“I know what’s in the ration bars,” she countered. “I don’t know what’s in the soup.”
“Vegetables,” John said. “It’s in the name.”
Olivia gave him a smirk.
“Ah well, your loss,” Flynn said. “It’s delicious. I don’t care how little Chef Lafayette thinks of his soup. It’s wonderful.”
“You haven’t eaten it twenty days in a row,” Ruby chimed in. “It gets old.”
“You can use some of your bank notes to pay for something else,” John suggested. “The chicken is amazing.”
Ruby shook her head. “It’s fine. I don’t want to eat anything heavy anyway.”
Flynn leaned forward against the table and put his palm atop Ruby’s head. “Because this little champion is cleared for piloting the helicopter. She’s up for the next run to the Core!”
“Congratulations,” John said rather loudly. “I know you’ve been excited about that.”
“I was,” Ruby replied. “Now, not so much.”
“Ah, you’ll be fine,” Flynn said, leaning back in his chair. “You aced the simulation for it.”
“So,” OIivia said, breaking the conversation. “What dark deed did you promise to Rayland in exchange for us getting the cinema?”
“I might have promised him an architect.”
Olivia raised a brow. “Can you fulfill that promise?”
John frowned. “I’m not sure yet.”
“Well perhaps we shouldn’t get—”
Olivia’s radio crackled, cutting her off. She grabbed it and pressed the button on the side. “This is Olivia, what is it Nash?”
“Signal alert. We have new arrivals at the Core.”
“Repeat that. Did you say, arrivals? As in more than one?”
“That’s right. Three people. All at once. Olivia, one of them is just a kid.”
Olivia paused and then looked to Ruby. “You’re up.”
“What?” Ruby asked, eyes wide. “I can’t pick up three arrivals by myself. Can’t Flynn come with me on this one?”
Flynn looked to Olivia, clearly interested, but she shook her head. “No, you wanted this responsibility and now you have a healthy dose of it. I can’t put two pilots on one ship.”
“I can go,” John offered.
“Thanks,” Ruby said, “Honestly, that would just make me feel like I’ve got four people I’m responsible for instead of three. Not to mention the helicopter’s weight limit would be close to max capacity with four passengers aboard.”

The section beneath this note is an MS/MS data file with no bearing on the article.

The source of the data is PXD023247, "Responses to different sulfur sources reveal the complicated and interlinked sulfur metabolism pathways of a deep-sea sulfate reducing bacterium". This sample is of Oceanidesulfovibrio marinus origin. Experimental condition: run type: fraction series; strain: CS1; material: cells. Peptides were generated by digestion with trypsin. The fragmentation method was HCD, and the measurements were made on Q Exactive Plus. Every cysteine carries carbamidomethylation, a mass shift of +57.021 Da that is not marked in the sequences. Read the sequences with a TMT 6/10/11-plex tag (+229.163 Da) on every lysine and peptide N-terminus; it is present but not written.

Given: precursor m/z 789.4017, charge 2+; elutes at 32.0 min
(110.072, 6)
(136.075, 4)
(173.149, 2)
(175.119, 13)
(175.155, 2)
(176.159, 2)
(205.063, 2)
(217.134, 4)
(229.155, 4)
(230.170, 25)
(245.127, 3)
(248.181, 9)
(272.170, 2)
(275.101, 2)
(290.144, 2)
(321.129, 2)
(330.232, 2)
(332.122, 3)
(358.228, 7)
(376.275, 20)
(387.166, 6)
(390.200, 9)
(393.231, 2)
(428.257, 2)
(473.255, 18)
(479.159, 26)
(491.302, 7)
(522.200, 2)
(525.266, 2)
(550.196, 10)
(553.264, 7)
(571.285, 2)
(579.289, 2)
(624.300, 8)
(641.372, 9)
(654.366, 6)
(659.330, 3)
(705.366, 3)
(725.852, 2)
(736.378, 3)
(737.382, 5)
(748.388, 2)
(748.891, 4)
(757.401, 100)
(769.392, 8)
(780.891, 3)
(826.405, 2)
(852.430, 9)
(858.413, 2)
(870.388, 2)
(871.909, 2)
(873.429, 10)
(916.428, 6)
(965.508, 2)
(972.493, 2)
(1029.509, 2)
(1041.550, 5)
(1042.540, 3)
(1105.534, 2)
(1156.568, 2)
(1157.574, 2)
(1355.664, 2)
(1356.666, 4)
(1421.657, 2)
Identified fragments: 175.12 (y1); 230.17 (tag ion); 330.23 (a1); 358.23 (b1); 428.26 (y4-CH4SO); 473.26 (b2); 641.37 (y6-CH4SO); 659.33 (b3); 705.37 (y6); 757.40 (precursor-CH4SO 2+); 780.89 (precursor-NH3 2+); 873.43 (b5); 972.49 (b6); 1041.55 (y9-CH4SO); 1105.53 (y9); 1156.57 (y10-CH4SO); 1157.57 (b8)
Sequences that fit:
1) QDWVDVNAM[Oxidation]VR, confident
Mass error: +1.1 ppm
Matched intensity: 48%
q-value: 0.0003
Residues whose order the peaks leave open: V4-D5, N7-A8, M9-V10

“You need to get started on that newsletter anyway,” Olivia chimed in. “You’re after an architect, remember?”
“Yeah,” John said, “Right.”
As Ruby stood from the table, John could see her hands shaking ever so slightly. Olivia must have spotted it too. She reached out, taking a gentle hold of Ruby, and the girl stopped. Olivia pressed the button on her radio again. “David, I’m going to have Ruby en route with the helicopter right away. Due to the unique nature of this pickup, I’d like you to ride along with her.”
“Seems reasonable,” David replied. “I’ll be waiting at the pad.”
As Olivia lowered the radio, Ruby said, “Thank you. What about the weight?”
Olivia shook her head. “The helicopter can handle it. I’m confident.”
“That’s the kind of stuff we need the public to see,” John said, breaking the moment between the two. “You’re tough, but caring. Great leadership skills if you ask me.”
Olivia watched Ruby leave the restaurant and then turned to look at him. “You’re so bent on convincing the citizens to like me. Why?”
“It’s easy to get caught up in our town. We’re playing with money and opening shops and trying to get houses and whatever. It’s just easy to forget the reality of our situation. You’re the anchor that we all need. The reminder that this, despite its appearances, isn’t home.”
Olivia frowned at his words. “That seems… bad.”
“You represent gravity, even if it’s just a little pull. You keep us grounded.”
She pursed her lips. “Alright, enough tomfoolery. I’ve got a mission to prep and you’ve got an architect to find. Let’s get to it.”